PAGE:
Medline ® Abstract for Reference 48
of 'Nocturnal enuresis in children: Etiology and evaluation'
Night-time polyuria and urine hypo-osmolality in enuretics identified by nocturnal sequential urine sampling--do they represent a subset of relative ADH-deficient subjects?
Pomeranz A, Abu-Kheat G, Korzets Z, Wolach B
Scand J Urol Nephrol. 2000;34(3):199.
Early morning urine osmolality was tested in two urinary specimens, one taken immediately upon awakening and the other approximately 30 min thereafter, in 52 enuretic and 15 non-enuretic children. In a follow-up study, using the same study population, urine osmolality and volume were measured sequentially at 3-h intervals at 19.00, 22.00, 01.00, 04.00 and 07.00 h. Thereafter, all enuretics were treated by intranasal DDAVP for a 6-month period. There were no differences in urinary osmolality between enuretic and non-enuretic children when comparing the two early morning specimens. Nor were there any differences between groups in urine osmolalities at 19.00, 01.00 and 07.00 h. In contrast, at 04.00 h, urine osmolality was significantly lower in 17 of 52 enuretics [designated as ADH-negative (ADH-)]compared to the remaining enuretics [designated as ADH-positive (ADH+)]and non-enuretic children (610 +/- 251 vs 995 +/- 195 and 1089 +/- 195 mosmol/kg H2O, respectively, p<0.05). This decreased osmolality was paralleled by an increase in urine production during the time period 01.00-04.00 (83 +/- 24 vs 52 +/- 18 and 45 +/- 22 ml, respectively, p<0.05). At the end of the 6-month period of DDAVP treatment, the percentage response was similar between the ADH- and ADH+ enuretics (79% vs 75%). However, the time taken to achieve a response was quicker in the ADH- subjects. These data suggest the existence of a subgroup of enuretics whose underlying pathophysiology is the development of nocturnal polyuria probably due to a relative night-time ADH deficiency. Nocturnal sequential monitoring of urinary osmolality, as described above, allows identification of this subgroup.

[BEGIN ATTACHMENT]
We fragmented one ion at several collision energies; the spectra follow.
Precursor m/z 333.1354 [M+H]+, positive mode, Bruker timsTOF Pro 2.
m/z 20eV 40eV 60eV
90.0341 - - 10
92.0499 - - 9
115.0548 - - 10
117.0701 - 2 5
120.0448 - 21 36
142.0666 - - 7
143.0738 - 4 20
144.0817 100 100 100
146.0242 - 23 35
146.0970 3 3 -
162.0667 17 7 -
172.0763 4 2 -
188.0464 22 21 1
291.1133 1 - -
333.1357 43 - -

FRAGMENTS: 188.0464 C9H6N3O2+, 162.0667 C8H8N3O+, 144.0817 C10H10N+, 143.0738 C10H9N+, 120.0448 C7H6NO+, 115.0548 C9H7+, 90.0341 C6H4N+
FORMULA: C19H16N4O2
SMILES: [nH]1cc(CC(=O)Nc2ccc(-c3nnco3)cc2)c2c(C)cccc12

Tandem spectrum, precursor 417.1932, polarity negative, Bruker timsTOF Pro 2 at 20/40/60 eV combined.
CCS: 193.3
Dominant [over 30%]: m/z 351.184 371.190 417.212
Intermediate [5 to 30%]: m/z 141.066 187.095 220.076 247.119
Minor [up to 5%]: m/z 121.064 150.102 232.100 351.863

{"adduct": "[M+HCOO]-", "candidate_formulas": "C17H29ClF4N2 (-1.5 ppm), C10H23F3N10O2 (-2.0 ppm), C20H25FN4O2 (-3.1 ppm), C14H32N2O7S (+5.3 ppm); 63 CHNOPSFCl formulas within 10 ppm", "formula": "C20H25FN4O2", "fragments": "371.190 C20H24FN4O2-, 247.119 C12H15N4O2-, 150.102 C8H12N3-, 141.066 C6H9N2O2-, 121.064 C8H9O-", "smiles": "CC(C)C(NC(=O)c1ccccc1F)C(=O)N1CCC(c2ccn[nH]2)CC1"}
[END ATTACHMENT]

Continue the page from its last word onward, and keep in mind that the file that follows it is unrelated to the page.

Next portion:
Clinic of Nocturnal Enuresis, Pediatric Nephrology Outpatient Clinic and the Department of Pediatrics, Meir General Hospital, Kfar-Saba, Israel.